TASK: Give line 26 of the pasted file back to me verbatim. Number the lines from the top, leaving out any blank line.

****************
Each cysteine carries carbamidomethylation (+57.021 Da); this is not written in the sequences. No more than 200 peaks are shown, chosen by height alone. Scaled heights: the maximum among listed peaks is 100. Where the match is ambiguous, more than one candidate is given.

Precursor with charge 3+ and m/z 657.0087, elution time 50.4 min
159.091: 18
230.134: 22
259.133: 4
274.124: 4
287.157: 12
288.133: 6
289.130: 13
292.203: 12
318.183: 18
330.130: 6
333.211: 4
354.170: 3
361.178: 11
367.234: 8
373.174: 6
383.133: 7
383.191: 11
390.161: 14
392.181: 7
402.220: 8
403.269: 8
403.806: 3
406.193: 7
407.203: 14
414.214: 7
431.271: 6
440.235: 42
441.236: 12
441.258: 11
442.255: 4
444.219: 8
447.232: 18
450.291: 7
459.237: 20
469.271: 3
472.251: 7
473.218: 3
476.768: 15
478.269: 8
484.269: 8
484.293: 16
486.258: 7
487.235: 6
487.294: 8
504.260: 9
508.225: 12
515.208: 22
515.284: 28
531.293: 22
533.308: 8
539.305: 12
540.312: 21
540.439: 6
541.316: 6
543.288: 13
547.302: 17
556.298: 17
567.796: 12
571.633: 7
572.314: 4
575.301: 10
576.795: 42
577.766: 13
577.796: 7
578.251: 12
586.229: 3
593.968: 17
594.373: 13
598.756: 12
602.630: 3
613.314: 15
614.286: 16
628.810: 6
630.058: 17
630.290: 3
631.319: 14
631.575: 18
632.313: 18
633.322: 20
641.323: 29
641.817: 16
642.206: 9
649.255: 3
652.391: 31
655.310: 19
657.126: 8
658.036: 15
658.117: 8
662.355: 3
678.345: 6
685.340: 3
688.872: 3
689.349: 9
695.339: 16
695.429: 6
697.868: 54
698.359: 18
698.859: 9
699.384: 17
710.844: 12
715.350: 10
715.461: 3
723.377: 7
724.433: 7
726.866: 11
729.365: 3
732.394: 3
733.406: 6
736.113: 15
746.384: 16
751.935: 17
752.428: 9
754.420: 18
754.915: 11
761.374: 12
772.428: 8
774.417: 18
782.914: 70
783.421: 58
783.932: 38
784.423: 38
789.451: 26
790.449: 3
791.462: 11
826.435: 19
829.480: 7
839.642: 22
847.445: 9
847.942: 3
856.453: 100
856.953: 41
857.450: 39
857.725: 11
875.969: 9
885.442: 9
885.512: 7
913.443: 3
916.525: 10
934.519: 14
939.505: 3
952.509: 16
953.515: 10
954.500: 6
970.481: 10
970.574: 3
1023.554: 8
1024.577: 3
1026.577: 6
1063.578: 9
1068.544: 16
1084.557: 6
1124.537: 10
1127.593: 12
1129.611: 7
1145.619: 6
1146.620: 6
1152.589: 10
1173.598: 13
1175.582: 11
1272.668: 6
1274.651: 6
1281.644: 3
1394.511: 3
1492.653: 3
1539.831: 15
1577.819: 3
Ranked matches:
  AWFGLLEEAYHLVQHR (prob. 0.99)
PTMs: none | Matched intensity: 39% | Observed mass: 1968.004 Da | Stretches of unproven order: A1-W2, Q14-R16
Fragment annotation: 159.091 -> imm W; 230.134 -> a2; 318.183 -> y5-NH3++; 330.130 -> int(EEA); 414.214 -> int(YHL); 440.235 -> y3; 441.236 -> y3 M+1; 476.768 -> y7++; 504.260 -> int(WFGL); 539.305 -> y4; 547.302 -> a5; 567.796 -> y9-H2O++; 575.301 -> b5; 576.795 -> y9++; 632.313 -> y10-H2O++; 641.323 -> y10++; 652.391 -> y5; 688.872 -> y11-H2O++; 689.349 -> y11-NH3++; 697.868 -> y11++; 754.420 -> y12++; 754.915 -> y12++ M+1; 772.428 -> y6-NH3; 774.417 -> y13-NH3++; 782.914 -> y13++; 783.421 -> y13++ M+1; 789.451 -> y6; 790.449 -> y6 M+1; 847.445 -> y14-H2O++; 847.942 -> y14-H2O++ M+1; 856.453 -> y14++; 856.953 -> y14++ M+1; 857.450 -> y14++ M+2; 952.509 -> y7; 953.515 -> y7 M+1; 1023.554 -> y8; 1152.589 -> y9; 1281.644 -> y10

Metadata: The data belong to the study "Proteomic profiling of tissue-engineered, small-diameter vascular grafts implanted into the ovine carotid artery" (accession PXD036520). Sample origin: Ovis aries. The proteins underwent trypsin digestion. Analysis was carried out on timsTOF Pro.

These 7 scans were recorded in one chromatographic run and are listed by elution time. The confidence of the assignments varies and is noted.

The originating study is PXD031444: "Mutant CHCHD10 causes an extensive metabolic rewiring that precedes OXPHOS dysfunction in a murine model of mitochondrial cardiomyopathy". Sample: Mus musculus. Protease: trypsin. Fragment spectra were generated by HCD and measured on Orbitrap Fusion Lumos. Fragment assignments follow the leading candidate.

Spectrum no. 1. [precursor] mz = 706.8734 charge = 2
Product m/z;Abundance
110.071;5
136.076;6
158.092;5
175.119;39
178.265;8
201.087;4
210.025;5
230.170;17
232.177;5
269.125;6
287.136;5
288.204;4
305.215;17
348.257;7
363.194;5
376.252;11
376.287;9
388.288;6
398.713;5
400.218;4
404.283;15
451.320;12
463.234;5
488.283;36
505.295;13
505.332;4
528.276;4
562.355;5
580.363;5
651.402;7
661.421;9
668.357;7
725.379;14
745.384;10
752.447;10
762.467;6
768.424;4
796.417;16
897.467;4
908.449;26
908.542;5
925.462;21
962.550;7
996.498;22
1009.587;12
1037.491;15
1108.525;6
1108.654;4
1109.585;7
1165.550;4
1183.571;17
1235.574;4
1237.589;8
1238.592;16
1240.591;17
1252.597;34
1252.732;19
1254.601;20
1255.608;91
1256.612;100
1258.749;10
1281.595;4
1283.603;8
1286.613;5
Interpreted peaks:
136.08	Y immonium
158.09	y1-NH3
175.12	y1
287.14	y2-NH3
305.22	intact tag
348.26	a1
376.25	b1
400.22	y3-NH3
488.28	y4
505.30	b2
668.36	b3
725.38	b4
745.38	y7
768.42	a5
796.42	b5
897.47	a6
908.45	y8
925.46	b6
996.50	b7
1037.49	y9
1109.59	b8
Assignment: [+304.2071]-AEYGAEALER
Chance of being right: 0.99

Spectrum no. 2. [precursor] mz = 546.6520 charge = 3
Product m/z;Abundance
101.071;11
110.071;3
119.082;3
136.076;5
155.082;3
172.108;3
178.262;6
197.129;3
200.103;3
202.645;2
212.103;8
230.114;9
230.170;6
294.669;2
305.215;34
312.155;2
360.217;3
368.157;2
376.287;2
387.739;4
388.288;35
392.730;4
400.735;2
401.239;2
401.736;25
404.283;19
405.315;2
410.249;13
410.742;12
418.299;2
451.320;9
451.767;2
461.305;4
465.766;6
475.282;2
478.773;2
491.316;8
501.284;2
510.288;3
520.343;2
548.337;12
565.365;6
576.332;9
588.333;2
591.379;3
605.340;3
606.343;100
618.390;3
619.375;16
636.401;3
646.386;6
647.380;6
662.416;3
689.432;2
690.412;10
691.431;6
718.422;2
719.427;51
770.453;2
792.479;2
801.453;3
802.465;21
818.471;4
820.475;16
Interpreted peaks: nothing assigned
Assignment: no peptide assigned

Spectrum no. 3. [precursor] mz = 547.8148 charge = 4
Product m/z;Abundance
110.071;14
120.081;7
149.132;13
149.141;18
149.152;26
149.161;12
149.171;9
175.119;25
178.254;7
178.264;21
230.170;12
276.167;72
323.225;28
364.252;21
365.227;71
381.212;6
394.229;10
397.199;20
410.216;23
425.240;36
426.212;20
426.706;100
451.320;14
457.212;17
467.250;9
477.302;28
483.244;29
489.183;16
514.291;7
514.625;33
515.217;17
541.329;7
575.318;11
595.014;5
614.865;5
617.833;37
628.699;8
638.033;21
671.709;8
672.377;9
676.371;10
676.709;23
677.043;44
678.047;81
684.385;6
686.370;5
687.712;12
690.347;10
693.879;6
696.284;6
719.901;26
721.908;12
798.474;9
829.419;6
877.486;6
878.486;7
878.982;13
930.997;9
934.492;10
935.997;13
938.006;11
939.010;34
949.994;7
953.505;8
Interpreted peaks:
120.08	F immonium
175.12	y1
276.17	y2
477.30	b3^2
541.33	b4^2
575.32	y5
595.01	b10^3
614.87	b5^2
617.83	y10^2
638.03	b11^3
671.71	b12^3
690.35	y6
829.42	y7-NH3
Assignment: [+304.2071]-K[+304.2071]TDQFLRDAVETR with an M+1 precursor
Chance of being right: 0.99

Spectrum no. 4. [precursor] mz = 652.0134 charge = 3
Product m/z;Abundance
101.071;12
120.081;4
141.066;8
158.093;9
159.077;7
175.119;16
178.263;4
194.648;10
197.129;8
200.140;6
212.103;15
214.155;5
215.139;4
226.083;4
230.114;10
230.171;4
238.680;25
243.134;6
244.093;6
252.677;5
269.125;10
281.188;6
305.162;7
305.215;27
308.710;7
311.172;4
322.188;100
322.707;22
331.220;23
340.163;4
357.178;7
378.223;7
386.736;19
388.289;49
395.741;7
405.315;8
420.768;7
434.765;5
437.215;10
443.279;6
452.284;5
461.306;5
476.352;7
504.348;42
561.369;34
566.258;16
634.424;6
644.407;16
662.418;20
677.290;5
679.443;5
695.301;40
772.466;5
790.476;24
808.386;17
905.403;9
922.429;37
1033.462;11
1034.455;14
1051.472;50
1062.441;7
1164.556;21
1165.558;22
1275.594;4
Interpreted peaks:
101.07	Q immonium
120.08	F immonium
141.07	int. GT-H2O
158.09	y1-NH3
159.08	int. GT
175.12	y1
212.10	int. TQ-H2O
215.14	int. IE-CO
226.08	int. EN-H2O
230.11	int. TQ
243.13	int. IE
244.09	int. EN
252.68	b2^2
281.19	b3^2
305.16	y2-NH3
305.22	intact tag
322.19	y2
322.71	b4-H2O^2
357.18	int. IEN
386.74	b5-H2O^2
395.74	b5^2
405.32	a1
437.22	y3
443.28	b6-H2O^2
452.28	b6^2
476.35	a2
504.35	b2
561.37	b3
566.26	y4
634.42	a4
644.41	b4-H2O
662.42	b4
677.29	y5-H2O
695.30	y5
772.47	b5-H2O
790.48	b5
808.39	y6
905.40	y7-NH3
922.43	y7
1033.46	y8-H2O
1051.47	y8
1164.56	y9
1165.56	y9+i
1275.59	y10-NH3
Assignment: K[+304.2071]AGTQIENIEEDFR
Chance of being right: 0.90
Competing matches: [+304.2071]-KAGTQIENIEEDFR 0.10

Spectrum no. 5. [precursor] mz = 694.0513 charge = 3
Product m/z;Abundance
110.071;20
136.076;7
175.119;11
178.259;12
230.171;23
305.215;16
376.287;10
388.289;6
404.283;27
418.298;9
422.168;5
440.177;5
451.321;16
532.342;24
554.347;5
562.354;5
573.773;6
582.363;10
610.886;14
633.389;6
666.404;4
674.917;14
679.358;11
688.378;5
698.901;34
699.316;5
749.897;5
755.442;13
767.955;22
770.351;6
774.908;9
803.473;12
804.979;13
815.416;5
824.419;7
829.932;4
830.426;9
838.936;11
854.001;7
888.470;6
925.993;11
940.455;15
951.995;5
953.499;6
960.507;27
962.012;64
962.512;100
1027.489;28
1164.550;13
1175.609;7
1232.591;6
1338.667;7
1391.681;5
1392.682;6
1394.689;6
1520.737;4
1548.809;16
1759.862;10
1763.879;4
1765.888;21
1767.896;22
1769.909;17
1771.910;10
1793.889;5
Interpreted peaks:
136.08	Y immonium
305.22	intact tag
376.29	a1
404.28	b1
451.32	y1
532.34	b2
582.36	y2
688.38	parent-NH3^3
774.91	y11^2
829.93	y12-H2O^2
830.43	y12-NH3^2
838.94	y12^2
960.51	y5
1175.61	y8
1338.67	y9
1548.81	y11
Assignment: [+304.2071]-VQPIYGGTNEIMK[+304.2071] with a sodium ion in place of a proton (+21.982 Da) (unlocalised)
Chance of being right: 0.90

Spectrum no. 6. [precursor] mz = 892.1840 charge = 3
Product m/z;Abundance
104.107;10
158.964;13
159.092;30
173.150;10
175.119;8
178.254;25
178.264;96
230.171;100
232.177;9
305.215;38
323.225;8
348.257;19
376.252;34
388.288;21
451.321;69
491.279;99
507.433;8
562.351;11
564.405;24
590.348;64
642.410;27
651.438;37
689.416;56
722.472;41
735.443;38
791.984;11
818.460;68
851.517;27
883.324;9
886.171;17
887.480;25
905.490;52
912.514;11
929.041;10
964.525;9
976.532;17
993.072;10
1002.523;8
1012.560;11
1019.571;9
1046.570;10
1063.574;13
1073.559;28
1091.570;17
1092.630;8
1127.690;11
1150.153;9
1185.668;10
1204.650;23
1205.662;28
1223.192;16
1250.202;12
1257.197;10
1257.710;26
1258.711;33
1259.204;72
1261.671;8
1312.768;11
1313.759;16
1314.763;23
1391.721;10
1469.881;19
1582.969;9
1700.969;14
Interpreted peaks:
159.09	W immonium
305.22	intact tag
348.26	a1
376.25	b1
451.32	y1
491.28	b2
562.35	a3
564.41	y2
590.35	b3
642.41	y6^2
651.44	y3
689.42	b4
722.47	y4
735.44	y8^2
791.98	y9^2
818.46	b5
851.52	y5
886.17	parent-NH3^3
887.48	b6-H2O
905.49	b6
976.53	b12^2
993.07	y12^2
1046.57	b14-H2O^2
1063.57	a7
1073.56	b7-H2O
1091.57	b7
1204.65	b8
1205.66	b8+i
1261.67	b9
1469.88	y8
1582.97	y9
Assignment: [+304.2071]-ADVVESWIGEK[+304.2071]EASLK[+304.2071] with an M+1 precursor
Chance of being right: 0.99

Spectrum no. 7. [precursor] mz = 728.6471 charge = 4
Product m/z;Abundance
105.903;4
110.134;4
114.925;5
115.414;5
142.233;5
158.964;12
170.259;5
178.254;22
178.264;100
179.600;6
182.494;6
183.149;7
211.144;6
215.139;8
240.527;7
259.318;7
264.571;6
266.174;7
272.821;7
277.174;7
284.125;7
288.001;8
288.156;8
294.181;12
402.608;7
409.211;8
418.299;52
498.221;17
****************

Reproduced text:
407.203: 14